“one of the great acts of mythic creation of our century” – Bleiler on The Lord of the Rings
TOLKIEN, J. R. R. The Lord of the Rings
London: George Allen and Unwin, 1954-1955
Three volumes. Folding map in each volume. Return of the King is second state with sig. 4 and slipped type on p. 49 (this was formerly Hammond’s first state, but the bibliographer has revised his opinion). Original red cloth and printed dust jackets. Show-through staining from old removed tape repairs to jackets of vols. 1-2, some wear, spines tanned. A good set.
FIRST EDITIONS, FIRST PRINTINGS. This is a very attractive set of the celebrated Lord of the Rings trilogy. The size of the edition was small: The Fellowship of the Ring (3000 copies), The Two Towers (3250 copies), and The Return of the King (7000 copies).
WITH AN INSCRIPTION BY TOLKIEN. Mounted at the front of the first volume is a small leaf inscribed by Tolkien: “For Mr Hal Coomer in memory of a pleasant meeting & suffering shared, on Whitsunday, 1958. J. R. R. Tolkien.”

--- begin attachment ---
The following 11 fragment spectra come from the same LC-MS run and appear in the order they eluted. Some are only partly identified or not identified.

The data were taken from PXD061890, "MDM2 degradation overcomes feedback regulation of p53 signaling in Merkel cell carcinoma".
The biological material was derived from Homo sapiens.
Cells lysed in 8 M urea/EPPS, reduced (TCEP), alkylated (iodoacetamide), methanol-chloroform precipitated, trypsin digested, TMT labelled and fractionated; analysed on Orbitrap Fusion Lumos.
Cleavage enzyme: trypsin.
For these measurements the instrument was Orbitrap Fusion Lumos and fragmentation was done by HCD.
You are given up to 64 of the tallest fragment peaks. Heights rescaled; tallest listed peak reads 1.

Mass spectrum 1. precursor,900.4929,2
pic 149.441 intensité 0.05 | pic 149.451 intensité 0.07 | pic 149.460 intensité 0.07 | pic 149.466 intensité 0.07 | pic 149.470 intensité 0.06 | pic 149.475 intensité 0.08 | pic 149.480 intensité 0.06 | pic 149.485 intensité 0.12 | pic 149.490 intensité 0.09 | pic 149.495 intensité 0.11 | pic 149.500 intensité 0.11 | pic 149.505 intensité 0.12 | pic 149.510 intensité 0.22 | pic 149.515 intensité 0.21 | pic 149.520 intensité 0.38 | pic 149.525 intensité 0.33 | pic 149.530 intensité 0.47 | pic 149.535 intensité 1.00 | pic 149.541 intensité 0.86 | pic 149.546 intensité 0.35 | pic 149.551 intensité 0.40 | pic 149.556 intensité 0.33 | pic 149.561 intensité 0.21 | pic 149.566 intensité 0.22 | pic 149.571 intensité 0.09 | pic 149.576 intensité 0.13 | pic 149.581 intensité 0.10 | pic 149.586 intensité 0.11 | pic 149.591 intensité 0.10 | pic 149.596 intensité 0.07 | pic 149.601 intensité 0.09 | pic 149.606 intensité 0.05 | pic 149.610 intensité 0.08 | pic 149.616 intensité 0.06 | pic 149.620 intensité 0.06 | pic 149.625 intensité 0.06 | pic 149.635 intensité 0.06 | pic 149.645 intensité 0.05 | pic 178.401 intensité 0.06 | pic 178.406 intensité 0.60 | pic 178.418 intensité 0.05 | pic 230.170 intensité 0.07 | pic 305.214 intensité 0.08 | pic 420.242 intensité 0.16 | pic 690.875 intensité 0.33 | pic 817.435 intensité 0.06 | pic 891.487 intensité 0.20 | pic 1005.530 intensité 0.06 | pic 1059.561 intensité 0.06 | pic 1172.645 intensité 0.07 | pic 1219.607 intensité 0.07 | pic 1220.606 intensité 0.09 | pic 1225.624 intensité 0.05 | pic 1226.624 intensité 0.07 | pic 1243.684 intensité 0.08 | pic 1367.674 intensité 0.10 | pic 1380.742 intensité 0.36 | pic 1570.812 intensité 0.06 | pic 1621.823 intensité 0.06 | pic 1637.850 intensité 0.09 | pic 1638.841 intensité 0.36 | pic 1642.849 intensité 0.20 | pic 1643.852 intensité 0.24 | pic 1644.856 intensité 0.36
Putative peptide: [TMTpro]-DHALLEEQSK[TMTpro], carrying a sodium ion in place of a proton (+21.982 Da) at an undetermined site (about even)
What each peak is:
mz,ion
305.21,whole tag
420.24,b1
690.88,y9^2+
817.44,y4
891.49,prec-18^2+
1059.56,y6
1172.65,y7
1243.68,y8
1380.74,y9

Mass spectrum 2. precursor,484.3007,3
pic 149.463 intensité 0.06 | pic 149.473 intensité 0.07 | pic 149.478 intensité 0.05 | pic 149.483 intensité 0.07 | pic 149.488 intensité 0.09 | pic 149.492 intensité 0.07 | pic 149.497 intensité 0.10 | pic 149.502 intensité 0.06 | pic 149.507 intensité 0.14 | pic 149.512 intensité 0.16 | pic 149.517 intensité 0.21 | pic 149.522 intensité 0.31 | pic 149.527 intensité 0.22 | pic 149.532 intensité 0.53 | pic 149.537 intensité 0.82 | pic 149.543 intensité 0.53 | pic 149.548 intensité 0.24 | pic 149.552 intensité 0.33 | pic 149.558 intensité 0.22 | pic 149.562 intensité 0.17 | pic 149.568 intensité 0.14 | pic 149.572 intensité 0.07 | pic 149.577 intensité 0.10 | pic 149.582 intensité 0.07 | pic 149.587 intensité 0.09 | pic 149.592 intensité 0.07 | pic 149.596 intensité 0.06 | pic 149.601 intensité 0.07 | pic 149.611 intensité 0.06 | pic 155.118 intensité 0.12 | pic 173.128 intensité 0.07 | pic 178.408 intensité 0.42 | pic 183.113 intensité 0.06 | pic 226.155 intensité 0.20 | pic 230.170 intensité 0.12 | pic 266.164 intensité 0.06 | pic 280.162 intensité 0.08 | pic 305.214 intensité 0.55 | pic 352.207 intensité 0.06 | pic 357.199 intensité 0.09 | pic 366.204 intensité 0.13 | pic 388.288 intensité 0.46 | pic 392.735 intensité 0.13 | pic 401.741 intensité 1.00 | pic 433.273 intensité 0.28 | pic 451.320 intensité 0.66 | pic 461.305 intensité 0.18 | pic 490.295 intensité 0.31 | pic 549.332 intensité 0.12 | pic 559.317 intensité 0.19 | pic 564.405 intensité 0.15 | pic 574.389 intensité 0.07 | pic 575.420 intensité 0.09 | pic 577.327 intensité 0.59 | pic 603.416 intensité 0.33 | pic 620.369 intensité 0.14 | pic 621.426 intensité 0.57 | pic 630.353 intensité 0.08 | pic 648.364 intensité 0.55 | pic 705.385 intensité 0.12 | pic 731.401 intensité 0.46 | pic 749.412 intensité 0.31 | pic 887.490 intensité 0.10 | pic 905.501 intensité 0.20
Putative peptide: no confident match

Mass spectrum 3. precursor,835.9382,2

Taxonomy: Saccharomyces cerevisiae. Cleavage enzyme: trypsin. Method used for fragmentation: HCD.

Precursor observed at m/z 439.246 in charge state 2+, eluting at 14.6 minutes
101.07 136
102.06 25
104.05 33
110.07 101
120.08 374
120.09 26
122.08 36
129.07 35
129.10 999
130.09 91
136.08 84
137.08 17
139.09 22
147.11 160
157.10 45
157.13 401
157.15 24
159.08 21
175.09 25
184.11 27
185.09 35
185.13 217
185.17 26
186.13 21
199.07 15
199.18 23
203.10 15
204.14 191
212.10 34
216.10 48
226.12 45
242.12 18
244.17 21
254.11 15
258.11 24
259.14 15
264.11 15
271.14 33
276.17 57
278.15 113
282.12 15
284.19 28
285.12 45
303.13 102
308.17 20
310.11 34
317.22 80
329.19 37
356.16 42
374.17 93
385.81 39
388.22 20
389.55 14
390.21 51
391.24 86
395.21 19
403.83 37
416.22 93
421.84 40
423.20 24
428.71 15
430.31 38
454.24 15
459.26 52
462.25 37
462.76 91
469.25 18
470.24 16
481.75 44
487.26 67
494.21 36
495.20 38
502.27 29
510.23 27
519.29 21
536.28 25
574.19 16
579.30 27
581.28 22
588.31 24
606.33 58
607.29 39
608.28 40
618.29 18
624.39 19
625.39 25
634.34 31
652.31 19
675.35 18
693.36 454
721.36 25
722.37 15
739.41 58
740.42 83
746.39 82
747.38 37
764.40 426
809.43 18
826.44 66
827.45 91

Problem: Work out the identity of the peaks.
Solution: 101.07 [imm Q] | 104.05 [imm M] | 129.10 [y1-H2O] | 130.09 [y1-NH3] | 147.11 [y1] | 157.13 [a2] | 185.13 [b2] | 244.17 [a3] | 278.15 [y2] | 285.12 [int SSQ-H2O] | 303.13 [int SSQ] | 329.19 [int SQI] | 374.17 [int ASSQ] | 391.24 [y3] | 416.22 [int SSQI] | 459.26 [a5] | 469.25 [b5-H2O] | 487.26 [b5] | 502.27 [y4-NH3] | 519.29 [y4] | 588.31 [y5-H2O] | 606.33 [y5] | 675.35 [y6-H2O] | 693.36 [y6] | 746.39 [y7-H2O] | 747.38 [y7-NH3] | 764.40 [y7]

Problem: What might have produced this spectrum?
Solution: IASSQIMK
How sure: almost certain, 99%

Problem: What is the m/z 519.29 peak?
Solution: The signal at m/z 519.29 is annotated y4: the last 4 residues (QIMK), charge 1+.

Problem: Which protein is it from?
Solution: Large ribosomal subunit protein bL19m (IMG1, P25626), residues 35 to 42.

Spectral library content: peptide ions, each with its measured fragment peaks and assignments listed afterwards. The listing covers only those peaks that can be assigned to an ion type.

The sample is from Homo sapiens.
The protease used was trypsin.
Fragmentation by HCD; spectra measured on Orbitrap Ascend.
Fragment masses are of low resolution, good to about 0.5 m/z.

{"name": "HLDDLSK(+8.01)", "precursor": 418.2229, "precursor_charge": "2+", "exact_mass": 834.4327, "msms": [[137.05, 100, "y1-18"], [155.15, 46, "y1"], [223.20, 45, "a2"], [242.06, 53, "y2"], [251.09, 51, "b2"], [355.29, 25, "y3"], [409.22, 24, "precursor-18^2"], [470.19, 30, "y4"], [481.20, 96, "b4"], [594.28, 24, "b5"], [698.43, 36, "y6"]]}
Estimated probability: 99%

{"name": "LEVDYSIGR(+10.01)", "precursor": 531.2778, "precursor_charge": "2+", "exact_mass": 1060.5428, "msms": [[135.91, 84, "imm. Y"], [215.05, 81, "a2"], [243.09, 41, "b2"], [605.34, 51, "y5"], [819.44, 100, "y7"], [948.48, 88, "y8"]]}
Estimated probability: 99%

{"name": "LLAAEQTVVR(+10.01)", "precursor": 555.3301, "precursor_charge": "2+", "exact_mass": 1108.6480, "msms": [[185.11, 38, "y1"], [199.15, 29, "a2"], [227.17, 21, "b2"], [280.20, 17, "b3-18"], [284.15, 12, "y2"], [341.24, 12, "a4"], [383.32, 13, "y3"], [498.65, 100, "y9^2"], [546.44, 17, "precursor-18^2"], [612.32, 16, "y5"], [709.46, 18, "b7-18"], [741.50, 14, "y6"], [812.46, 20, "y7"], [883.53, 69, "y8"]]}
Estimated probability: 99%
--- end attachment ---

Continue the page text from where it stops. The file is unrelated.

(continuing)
The two had appeared together on a radio program. The set is accompanied by a letter dated 3 June 1958 from Tolkien’s publisher George Allen & Unwin. In this letter to Coomer, the publisher notes, “We do not normally disclose our author’s addresses, but we know how much Professor Tolkien enjoyed meeting you and are sure that he would like you to write to him direct, ” giving the address in Oxford. Tolkien evidently replied to Coomer’s letter with this inscription to put in his first edition of The Lord of the Rings.
Tolkien worked on this epic, not so much a trilogy as a long novel, from the publication of The Hobbit (1937) until the early 1950s. Beginning with the appearance of the second edition of 1966 and the nearly simultaneous appearance of the paperback edition in America, The Lord of the Rings became one of the best-selling works of fiction of the century.
This is the “paradigmatic work of modern heroic fantasy. . . . Its success was not immediate, but its publication in paperback was an event sufficiently momentous to transform completely the market situation of heroic fantasy, and hence bring about a new era in its history. The Lord of the Rings made fantasy a significant publishing category and inspired a deluge of new works. The astonishing reception and influence of this work qualify it as one of the most remarkable literary phenomena of the 20th century” (Barron, ed., Fantasy Literature).